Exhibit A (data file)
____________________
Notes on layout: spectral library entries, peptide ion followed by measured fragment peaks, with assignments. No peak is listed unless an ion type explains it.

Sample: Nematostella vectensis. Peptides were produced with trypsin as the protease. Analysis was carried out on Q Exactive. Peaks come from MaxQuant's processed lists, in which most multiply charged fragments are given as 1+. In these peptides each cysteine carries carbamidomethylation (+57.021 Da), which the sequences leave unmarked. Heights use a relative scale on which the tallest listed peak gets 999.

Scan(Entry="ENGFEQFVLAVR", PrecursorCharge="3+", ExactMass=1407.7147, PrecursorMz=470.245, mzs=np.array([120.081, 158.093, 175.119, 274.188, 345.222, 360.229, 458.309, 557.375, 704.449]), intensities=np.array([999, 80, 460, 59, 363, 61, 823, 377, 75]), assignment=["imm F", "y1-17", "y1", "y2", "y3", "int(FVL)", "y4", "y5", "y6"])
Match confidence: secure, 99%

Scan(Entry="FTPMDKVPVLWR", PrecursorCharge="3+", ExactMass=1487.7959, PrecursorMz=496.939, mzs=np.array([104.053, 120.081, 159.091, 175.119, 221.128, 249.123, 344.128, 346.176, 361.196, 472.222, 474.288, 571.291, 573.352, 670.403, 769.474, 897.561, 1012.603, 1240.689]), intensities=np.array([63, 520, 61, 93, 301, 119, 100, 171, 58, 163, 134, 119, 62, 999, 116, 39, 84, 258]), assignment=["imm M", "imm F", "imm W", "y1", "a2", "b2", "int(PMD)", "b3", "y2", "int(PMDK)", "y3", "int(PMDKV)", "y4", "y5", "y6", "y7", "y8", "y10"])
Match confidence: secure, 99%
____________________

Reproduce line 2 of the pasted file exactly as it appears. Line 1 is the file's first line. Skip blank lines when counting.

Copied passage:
Sample: Nematostella vectensis. Peptides were produced with trypsin as the protease. Analysis was carried out on Q Exactive. Peaks come from MaxQuant's processed lists, in which most multiply charged fragments are given as 1+. In these peptides each cysteine carries carbamidomethylation (+57.021 Da), which the sequences leave unmarked. Heights use a relative scale on which the tallest listed peak gets 999.